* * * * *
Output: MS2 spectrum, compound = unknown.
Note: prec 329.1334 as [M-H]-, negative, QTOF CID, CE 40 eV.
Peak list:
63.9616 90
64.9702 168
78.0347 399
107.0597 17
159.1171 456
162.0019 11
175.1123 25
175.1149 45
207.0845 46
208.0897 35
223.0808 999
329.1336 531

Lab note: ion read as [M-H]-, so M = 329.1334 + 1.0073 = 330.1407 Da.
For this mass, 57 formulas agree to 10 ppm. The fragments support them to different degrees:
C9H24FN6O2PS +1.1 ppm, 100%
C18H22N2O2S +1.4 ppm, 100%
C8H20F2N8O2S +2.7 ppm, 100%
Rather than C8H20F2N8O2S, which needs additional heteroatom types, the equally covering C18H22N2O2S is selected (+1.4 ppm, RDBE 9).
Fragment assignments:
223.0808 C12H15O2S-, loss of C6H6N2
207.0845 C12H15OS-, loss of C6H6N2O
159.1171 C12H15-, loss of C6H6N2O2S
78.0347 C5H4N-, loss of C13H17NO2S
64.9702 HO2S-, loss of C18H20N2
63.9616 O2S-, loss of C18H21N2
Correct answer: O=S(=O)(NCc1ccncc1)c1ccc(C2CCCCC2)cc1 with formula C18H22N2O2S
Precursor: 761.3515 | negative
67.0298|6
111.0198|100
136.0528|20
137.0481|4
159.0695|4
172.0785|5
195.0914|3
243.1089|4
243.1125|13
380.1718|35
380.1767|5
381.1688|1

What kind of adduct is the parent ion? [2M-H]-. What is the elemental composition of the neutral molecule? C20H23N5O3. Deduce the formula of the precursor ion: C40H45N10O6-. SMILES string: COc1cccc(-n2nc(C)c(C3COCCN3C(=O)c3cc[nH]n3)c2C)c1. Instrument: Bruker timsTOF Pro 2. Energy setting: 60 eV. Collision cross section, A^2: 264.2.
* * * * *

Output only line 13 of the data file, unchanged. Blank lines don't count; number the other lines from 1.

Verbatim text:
208.0897 35